- Under Cover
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World Trade Center Command:
Police presence in and around the World Trade Center site has grown noticeably in the last week. Police Commissioner Ray Kelly has said that eventually, the World Trade Center Command will be the N.Y.P.D.’s largest unit, with 673 officers. The number assigned to the World Trade Center Command will increase as more structures are completed. At the present time, there are around 200 officers assigned to the site. At a breakfast for the Police Foundation in January of this year, Kelly said that all the officers would have counterterrorism training.
According to The New York Daily News (July 1, 2011), officers to staff the World Trade Center Command are being drawn from an N.Y.P.D. initiative called “Operation Impact” that was designed to reduce crime in high-crime neighborhoods. The article noted that the N.Y.P.D. is stretched thin, with about 33,600 officers compared with 42,000 in fiscal 2001.
The World Trade Center Command is headquartered on Varick Street in a space that had previously been used as stable for the N.Y.P.D.’s mounted unit. Officers from the N.Y.P.D.’s First Precinct, headquartered in another part of the same building, continue to patrol Battery Park City along with Tribeca, the South Street Seaport, City Hall and SoHo.
Russian Police in B.P.C.:
A bus carrying Russian police visited Battery Park City on Sept. 3. Russia participated in the biennial World Police and Fire Games that took place in New York City between Aug. 26 and Sept. 5, with an interruption and some event cancellations caused by Hurricane Irene.
The World Police and Fire Games are open to active and retired members of the law enforcement and firefighting communities and were first held in 1985. This year, they brought more than 15,000 world-class athletes from over 70 countries to New York City to compete in 69 sports and events. In one event, the stair race held on Sept. 3, firefighters wearing full gear (helmet, turnout coat, pants and boots and carrying oxygen tanks) raced up 37 flights of stairs at 7 World Trade Center. Joshua Harrison of the New Zealand Fire Service came in first with a time of 5 minutes 48 seconds. One of the firefighters who competed in the event, Richard Gendron from Longueuil, Quebec, was quoted in a Canadian newspaper as saying, “I’m dedicating each flight to one of my fallen friends lost 10 years ago this week.” Gendron said that he didn’t know any of those who died but, “Like me, all they wanted was to fight fires, then go home at the end of the day to their wife and kids.” The next World Police and Fire Games will be held in 2013 in Belfast, Northern Ireland, which has also seen its share of trouble and strife.
Reports are surfacing that the new 4,300-square-foot South Street dog run under the F.D.R. Drive near Pine Street is so dirty that dogs that use it are getting sick. The Economic Development Corp. built the dog run and is responsible for maintaining it.
Battery Park City has three dog runs, which are maintained by the Battery Park City Parks Conservancy. “The dog runs are power-washed twice a day – at 11a.m. and again at 7 p.m.,” said Paula Galloway of the B.P.C. Dog Association. “The B.P.C. Parks Conservancy staff monitors the runs during the day and if needed, they will power wash a third time. In the winter months, the schedule is the same, depending on the weather. Bruno Pomponio, who heads the Maintenance Department at the Conservancy, works well with our dog association to address any maintenance issues that arise.”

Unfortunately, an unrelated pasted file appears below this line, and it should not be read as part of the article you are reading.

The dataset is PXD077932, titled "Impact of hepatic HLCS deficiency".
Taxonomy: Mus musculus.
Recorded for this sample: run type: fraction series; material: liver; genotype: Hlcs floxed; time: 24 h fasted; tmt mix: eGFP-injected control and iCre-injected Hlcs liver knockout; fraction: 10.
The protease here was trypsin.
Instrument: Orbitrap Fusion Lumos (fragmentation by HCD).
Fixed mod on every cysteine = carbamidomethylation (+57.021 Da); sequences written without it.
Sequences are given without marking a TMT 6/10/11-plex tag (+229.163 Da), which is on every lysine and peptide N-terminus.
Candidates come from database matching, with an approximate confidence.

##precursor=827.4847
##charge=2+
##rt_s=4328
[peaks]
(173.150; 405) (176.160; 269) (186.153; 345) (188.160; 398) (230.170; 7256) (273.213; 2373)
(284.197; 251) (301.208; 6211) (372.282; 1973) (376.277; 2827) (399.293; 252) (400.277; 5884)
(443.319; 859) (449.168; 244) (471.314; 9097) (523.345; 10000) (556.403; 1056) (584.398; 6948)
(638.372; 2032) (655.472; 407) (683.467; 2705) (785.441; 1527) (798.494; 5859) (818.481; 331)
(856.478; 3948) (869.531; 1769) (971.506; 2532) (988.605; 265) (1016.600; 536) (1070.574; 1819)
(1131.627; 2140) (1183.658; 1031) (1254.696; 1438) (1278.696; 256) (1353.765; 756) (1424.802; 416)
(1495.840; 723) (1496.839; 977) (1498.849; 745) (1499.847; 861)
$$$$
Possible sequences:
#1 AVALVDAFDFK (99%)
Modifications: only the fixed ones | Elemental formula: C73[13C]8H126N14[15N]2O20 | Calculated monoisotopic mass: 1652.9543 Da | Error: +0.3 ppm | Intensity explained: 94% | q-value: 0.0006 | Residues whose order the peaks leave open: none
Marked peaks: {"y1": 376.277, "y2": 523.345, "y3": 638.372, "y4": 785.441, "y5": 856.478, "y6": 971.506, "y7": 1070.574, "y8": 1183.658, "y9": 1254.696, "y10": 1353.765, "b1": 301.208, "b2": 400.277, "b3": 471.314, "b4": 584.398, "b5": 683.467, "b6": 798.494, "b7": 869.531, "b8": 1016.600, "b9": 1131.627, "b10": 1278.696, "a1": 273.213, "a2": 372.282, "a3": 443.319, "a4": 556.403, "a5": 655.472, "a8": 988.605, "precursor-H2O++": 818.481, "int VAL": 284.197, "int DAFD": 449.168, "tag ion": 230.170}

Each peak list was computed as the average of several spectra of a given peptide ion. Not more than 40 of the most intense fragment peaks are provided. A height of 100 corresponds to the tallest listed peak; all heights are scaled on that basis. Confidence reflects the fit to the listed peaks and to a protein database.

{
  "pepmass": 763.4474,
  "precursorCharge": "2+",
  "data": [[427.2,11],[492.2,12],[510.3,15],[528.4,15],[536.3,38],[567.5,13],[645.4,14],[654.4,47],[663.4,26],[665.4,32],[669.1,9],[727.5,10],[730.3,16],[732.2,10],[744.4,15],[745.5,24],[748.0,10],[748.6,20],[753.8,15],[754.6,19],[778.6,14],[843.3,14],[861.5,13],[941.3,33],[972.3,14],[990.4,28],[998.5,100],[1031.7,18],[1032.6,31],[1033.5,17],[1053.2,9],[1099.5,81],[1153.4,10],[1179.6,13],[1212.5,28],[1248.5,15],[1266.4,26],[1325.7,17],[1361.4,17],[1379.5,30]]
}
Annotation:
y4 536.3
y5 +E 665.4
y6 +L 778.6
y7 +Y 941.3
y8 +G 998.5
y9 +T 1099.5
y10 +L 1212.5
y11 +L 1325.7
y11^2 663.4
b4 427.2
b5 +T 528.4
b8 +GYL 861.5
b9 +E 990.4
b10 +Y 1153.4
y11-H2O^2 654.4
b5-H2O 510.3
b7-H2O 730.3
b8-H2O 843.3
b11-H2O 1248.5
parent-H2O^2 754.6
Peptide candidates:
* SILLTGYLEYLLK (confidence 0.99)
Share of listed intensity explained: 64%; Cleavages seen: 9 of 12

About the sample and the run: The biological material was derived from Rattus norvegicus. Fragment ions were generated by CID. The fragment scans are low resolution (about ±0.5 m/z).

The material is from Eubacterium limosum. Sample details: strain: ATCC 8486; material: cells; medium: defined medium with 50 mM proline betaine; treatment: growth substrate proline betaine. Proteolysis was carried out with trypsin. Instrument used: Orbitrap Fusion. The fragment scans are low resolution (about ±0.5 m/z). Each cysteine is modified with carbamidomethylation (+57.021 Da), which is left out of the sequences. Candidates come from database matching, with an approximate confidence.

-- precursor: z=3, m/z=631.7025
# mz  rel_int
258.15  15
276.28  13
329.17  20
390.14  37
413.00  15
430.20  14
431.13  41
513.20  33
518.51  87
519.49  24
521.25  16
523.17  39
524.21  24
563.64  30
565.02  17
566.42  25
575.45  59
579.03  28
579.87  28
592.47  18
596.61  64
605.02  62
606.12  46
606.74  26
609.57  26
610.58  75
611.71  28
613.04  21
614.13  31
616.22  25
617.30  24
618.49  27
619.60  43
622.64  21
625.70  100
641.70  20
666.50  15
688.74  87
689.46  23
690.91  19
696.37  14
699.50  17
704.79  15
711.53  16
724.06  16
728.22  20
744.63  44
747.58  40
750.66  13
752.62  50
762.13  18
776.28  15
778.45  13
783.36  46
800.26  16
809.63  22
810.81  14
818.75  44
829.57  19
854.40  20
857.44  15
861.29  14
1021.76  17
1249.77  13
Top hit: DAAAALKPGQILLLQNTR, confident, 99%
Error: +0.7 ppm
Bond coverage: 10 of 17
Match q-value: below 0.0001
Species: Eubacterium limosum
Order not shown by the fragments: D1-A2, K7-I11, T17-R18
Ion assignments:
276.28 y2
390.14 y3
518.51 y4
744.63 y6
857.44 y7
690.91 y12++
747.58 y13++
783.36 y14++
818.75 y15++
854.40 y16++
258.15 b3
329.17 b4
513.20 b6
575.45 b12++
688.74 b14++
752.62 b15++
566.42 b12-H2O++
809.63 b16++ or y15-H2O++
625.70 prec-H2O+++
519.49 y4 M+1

One of Battery Park City’s dog runs — the one on Kowsky Plaza just south of the North Cove Marina — was named for Sirius, a four-year-old golden Labrador who worked as a bomb-sniffing dog at the World Trade Center. Sirius was the only police dog killed on 9/11. B.P.C. also has dog runs in West Thames Park and on North End Avenue.
Sunrise 9/11 observance:
On Sept. 11 at 6:10 a.m., residents of Battery Park City and anyone who wants to join them will assemble on the esplanade at Rector Place and walk, carrying candles, to Wagner Park. “All are invited to join in any part of the observance,” said Rosalie Joseph, who was one the chief organizers of the event. At Wagner Park, she said, there will be “Reflections of peace and community through music, poetry and passages performed and read by B.P.C. residents.” Coffee and pastries will be served at 7:30 a.m. The Battery Park City Neighbors Network, the Battery Park City Authority and the Battery Park City Parks Conservancy are sponsoring the observance.
B.P.C. Block Party:
The 10th annual Battery Park City Block Party, scheduled for Saturday, Sept. 17 (rain date, Sunday, Sept. 18) on Esplanade Plaza, includes an Apple Pie Bake-Off with prizes for first, second and third place. For more information about the bake-off or to reserve a table for the day that can be shared with family and friends, email firstname.lastname@example.org. (Table space is limited.) To volunteer on the day of the event email email@example.com. All volunteers are invited to a party afterward.
Merchants restaurants offering discounts to Memorial visitors:
Three restaurants owned by Merchants Hospitality that are within walking distance of the World Trade Center site are offering a 10 percent discount to customers who have visited the National September 11 Memorial and show their visitor’s pass at the restaurants. The discount is for anyone who visits the site not only on 9/11 – but going forward. The three restaurants are Pound & Pence at 55 Liberty St., Merchants Café at 90 Washington St. and Merchants Market at the Staten Island Ferry. For information on reserving a visitor pass to the National September 11 Memorial, go to http://www.911memorial.org/visitor-passes.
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